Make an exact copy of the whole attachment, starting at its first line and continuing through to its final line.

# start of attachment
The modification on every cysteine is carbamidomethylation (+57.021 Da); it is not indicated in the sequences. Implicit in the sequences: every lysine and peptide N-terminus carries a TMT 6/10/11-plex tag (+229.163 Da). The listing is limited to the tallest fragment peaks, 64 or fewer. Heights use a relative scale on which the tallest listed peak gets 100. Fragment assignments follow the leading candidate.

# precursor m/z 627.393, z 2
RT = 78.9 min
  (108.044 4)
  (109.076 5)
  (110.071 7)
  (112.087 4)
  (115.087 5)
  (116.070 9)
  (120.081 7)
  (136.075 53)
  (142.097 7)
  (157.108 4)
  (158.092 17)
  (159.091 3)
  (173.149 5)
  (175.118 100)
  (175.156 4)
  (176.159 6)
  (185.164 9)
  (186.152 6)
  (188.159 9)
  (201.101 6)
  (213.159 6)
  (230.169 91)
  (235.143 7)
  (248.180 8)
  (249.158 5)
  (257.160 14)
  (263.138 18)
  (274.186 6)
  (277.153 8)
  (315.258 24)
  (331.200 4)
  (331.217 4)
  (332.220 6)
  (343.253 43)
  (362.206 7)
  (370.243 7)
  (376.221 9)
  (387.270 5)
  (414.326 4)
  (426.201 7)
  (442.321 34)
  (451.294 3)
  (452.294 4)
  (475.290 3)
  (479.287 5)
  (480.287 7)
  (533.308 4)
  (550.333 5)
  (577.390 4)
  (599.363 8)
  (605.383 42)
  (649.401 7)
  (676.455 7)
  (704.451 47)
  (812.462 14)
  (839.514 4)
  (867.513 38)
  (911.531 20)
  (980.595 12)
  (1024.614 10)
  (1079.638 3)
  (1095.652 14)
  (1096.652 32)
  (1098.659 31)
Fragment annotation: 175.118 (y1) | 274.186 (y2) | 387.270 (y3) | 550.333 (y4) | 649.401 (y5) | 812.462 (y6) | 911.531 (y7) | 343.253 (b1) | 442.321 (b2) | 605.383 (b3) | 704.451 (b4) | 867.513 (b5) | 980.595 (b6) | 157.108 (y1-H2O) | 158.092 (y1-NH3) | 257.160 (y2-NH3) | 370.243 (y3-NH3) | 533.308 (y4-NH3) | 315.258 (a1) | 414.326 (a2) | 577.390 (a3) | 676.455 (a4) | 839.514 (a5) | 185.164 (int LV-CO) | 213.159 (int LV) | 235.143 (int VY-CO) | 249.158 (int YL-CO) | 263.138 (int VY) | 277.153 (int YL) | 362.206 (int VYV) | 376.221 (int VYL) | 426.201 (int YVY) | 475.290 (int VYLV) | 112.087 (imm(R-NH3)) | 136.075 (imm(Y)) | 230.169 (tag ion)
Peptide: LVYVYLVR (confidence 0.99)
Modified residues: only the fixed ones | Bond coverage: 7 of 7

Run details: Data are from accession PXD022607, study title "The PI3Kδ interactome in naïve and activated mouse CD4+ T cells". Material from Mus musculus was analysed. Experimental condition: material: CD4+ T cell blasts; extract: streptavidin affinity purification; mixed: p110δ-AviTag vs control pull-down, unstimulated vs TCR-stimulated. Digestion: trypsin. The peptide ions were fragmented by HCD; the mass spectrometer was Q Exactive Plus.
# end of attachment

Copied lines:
The modification on every cysteine is carbamidomethylation (+57.021 Da); it is not indicated in the sequences. Implicit in the sequences: every lysine and peptide N-terminus carries a TMT 6/10/11-plex tag (+229.163 Da). The listing is limited to the tallest fragment peaks, 64 or fewer. Heights use a relative scale on which the tallest listed peak gets 100. Fragment assignments follow the leading candidate.

# precursor m/z 627.393, z 2
RT = 78.9 min
  (108.044 4)
  (109.076 5)
  (110.071 7)
  (112.087 4)
  (115.087 5)
  (116.070 9)
  (120.081 7)
  (136.075 53)
  (142.097 7)
  (157.108 4)
  (158.092 17)
  (159.091 3)
  (173.149 5)
  (175.118 100)
  (175.156 4)
  (176.159 6)
  (185.164 9)
  (186.152 6)
  (188.159 9)
  (201.101 6)
  (213.159 6)
  (230.169 91)
  (235.143 7)
  (248.180 8)
  (249.158 5)
  (257.160 14)
  (263.138 18)
  (274.186 6)
  (277.153 8)
  (315.258 24)
  (331.200 4)
  (331.217 4)
  (332.220 6)
  (343.253 43)
  (362.206 7)
  (370.243 7)
  (376.221 9)
  (387.270 5)
  (414.326 4)
  (426.201 7)
  (442.321 34)
  (451.294 3)
  (452.294 4)
  (475.290 3)
  (479.287 5)
  (480.287 7)
  (533.308 4)
  (550.333 5)
  (577.390 4)
  (599.363 8)
  (605.383 42)
  (649.401 7)
  (676.455 7)
  (704.451 47)
  (812.462 14)
  (839.514 4)
  (867.513 38)
  (911.531 20)
  (980.595 12)
  (1024.614 10)
  (1079.638 3)
  (1095.652 14)
  (1096.652 32)
  (1098.659 31)
Fragment annotation: 175.118 (y1) | 274.186 (y2) | 387.270 (y3) | 550.333 (y4) | 649.401 (y5) | 812.462 (y6) | 911.531 (y7) | 343.253 (b1) | 442.321 (b2) | 605.383 (b3) | 704.451 (b4) | 867.513 (b5) | 980.595 (b6) | 157.108 (y1-H2O) | 158.092 (y1-NH3) | 257.160 (y2-NH3) | 370.243 (y3-NH3) | 533.308 (y4-NH3) | 315.258 (a1) | 414.326 (a2) | 577.390 (a3) | 676.455 (a4) | 839.514 (a5) | 185.164 (int LV-CO) | 213.159 (int LV) | 235.143 (int VY-CO) | 249.158 (int YL-CO) | 263.138 (int VY) | 277.153 (int YL) | 362.206 (int VYV) | 376.221 (int VYL) | 426.201 (int YVY) | 475.290 (int VYLV) | 112.087 (imm(R-NH3)) | 136.075 (imm(Y)) | 230.169 (tag ion)
Peptide: LVYVYLVR (confidence 0.99)
Modified residues: only the fixed ones | Bond coverage: 7 of 7

Run details: Data are from accession PXD022607, study title "The PI3Kδ interactome in naïve and activated mouse CD4+ T cells". Material from Mus musculus was analysed. Experimental condition: material: CD4+ T cell blasts; extract: streptavidin affinity purification; mixed: p110δ-AviTag vs control pull-down, unstimulated vs TCR-stimulated. Digestion: trypsin. The peptide ions were fragmented by HCD; the mass spectrometer was Q Exactive Plus.